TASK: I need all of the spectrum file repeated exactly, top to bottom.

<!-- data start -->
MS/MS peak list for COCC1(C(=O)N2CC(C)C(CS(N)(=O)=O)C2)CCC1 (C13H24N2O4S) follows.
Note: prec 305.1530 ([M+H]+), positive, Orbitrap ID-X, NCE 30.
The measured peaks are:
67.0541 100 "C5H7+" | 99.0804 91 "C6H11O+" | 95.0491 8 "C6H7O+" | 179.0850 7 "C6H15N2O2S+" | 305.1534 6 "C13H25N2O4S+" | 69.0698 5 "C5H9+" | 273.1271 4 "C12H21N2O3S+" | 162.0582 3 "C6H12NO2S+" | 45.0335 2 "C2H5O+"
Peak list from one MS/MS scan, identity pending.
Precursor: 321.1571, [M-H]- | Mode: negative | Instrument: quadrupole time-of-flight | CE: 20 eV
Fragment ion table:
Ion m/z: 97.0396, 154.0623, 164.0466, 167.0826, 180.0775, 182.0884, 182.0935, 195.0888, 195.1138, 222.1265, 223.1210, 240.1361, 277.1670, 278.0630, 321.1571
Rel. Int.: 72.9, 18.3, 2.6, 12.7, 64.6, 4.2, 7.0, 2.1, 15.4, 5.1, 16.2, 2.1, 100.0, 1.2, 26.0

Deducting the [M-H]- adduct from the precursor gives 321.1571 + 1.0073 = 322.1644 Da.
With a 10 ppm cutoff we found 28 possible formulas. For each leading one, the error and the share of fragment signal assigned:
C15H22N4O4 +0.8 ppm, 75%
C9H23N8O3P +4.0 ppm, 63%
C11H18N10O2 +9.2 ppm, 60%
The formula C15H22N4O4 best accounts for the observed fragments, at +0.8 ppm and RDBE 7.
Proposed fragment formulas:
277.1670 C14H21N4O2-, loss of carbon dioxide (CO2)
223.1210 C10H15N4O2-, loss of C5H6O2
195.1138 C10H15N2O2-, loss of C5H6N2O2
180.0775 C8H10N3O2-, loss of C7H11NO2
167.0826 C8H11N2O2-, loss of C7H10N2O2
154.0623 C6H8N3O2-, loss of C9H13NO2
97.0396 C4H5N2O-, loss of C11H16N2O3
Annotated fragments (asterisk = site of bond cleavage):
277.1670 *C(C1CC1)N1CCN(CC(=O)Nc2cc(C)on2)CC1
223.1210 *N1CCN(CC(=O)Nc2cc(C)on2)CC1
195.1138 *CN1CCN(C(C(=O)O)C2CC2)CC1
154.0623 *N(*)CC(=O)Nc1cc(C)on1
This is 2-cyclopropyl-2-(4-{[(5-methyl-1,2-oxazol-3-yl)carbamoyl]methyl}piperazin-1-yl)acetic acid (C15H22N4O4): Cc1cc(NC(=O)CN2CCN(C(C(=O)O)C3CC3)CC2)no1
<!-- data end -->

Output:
MS/MS peak list for COCC1(C(=O)N2CC(C)C(CS(N)(=O)=O)C2)CCC1 (C13H24N2O4S) follows.
Note: prec 305.1530 ([M+H]+), positive, Orbitrap ID-X, NCE 30.
The measured peaks are:
67.0541 100 "C5H7+" | 99.0804 91 "C6H11O+" | 95.0491 8 "C6H7O+" | 179.0850 7 "C6H15N2O2S+" | 305.1534 6 "C13H25N2O4S+" | 69.0698 5 "C5H9+" | 273.1271 4 "C12H21N2O3S+" | 162.0582 3 "C6H12NO2S+" | 45.0335 2 "C2H5O+"
Peak list from one MS/MS scan, identity pending.
Precursor: 321.1571, [M-H]- | Mode: negative | Instrument: quadrupole time-of-flight | CE: 20 eV
Fragment ion table:
Ion m/z: 97.0396, 154.0623, 164.0466, 167.0826, 180.0775, 182.0884, 182.0935, 195.0888, 195.1138, 222.1265, 223.1210, 240.1361, 277.1670, 278.0630, 321.1571
Rel. Int.: 72.9, 18.3, 2.6, 12.7, 64.6, 4.2, 7.0, 2.1, 15.4, 5.1, 16.2, 2.1, 100.0, 1.2, 26.0

Deducting the [M-H]- adduct from the precursor gives 321.1571 + 1.0073 = 322.1644 Da.
With a 10 ppm cutoff we found 28 possible formulas. For each leading one, the error and the share of fragment signal assigned:
C15H22N4O4 +0.8 ppm, 75%
C9H23N8O3P +4.0 ppm, 63%
C11H18N10O2 +9.2 ppm, 60%
The formula C15H22N4O4 best accounts for the observed fragments, at +0.8 ppm and RDBE 7.
Proposed fragment formulas:
277.1670 C14H21N4O2-, loss of carbon dioxide (CO2)
223.1210 C10H15N4O2-, loss of C5H6O2
195.1138 C10H15N2O2-, loss of C5H6N2O2
180.0775 C8H10N3O2-, loss of C7H11NO2
167.0826 C8H11N2O2-, loss of C7H10N2O2
154.0623 C6H8N3O2-, loss of C9H13NO2
97.0396 C4H5N2O-, loss of C11H16N2O3
Annotated fragments (asterisk = site of bond cleavage):
277.1670 *C(C1CC1)N1CCN(CC(=O)Nc2cc(C)on2)CC1
223.1210 *N1CCN(CC(=O)Nc2cc(C)on2)CC1
195.1138 *CN1CCN(C(C(=O)O)C2CC2)CC1
154.0623 *N(*)CC(=O)Nc1cc(C)on1
This is 2-cyclopropyl-2-(4-{[(5-methyl-1,2-oxazol-3-yl)carbamoyl]methyl}piperazin-1-yl)acetic acid (C15H22N4O4): Cc1cc(NC(=O)CN2CCN(C(C(=O)O)C3CC3)CC2)no1